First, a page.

The History Channel’s “reality” television show Pawn Stars not only reveals interesting facts about eclectic household items, it also demonstrates the value of pawnshops, how this business works, and, in so doing, the nature of trade in general.
The pawnshop owners and their customers negotiate deals that, in every instance, constitute a gain (or at least an expected gain) on the part of both parties.
The show features a family-owned pawn shop in Las Vegas, Nevada, whose customers come in to sell or pawn anything from Civil War memorabilia to video games to custom-made motorcycles. When a customer brings in an antique or an unusual item, the shop owners reach out to experts such as museum curators or specialty retailers, who often explain how they determine the authenticity or value of the objects.
Of course, determining the value of rare items is not an exact science. As the show reveals, pawnshops assume the risk that they will ultimately be unable to sell unclaimed collateral items at a profit—just as all businesses assume the risk that they will be unable to sell or continue selling their products at a profit. Pawn Stars illustrates the basic way in which all businesses work.
In one episode, shop owner Rick Harris explains that he and his “dad started this pawn shop in '88, because [they] wanted to make more money, and lots of it.” While haggling, the shop owners regularly let their customers know that they have to buy items at a price that is low enough for them to make a profit when reselling them.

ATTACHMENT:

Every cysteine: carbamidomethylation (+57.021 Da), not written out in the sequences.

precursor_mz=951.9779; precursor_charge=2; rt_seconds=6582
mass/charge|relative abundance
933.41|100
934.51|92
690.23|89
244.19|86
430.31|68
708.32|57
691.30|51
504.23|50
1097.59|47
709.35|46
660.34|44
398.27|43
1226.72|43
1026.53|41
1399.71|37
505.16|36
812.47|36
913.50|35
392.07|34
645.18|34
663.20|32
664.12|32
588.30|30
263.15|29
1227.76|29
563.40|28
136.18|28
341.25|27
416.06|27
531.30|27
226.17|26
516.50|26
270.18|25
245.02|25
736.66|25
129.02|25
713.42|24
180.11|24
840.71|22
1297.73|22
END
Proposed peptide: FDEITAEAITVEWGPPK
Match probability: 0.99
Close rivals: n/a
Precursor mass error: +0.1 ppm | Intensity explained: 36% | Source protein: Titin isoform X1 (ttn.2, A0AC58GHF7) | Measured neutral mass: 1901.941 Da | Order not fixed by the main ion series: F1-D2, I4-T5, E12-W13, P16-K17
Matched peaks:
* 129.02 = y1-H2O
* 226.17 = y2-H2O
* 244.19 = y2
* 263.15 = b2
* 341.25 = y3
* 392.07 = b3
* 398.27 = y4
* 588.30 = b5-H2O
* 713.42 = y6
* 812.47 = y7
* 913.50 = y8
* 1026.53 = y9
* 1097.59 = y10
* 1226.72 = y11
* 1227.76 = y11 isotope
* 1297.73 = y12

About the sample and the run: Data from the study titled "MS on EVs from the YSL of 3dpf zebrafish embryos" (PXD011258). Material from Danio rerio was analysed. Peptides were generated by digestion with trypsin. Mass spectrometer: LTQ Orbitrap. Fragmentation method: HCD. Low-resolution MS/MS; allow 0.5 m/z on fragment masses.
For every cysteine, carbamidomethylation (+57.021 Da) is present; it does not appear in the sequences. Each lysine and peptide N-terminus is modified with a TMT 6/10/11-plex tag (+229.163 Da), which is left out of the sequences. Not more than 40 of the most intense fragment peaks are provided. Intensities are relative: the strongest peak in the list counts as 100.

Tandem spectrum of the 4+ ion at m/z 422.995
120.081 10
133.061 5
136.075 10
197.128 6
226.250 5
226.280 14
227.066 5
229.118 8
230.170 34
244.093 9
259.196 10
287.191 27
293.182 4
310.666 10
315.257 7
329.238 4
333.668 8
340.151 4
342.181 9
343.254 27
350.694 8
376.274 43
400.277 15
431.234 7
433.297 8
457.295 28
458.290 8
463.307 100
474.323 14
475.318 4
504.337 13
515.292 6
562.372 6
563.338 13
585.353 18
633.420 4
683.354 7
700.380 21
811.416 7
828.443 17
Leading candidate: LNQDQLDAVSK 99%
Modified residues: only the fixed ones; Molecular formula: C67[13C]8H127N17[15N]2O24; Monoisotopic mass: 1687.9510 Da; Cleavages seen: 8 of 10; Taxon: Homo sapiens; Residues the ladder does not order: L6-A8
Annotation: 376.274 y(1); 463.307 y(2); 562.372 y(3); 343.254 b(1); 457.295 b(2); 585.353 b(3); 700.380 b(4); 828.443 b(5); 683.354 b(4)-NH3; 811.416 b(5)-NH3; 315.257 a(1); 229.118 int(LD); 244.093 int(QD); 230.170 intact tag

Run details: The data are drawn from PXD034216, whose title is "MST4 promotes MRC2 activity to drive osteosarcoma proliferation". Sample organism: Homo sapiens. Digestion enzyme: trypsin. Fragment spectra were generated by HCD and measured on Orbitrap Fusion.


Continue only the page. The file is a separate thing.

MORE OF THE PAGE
The show is also quite humorous. When one gentleman accuses Rick of trying to take the food out of his wife’s mouth, for instance, Rick playfully replies, “Yeah, and put it in mine.” The two eventually make a deal, and both walk away having gained from the trade—no food having been taken from anyone’s mouth.
Pawn Stars shows how pawnshops earn their profits by providing a valuable service that people choose to take advantage of. In so doing, as Rick points out, the show beautifully counters Hollywood’s incessant vilification of such businesses.
The show even goes into some fascinating history of the business model. Rick and his father explain that, until the 1950s, “pawnshops were the number-one source of consumer credit in the United States.” And they show that pawnshops remain an important source of credit. For example, one small-business owner pawns his Big Dog Custom Chopper so that he can make payroll. Another man, in the business of antique restoration, pawns a commercial table saw so that he can expand his business.
In addition to being highly entertaining, Pawn Stars illustrates the virtue of negotiating on the basis of one’s values, of trading value for value, and of earning a profit in the process. In short, it illustrates the beauty of capitalism.
Long live pawnshops—and Pawn Stars!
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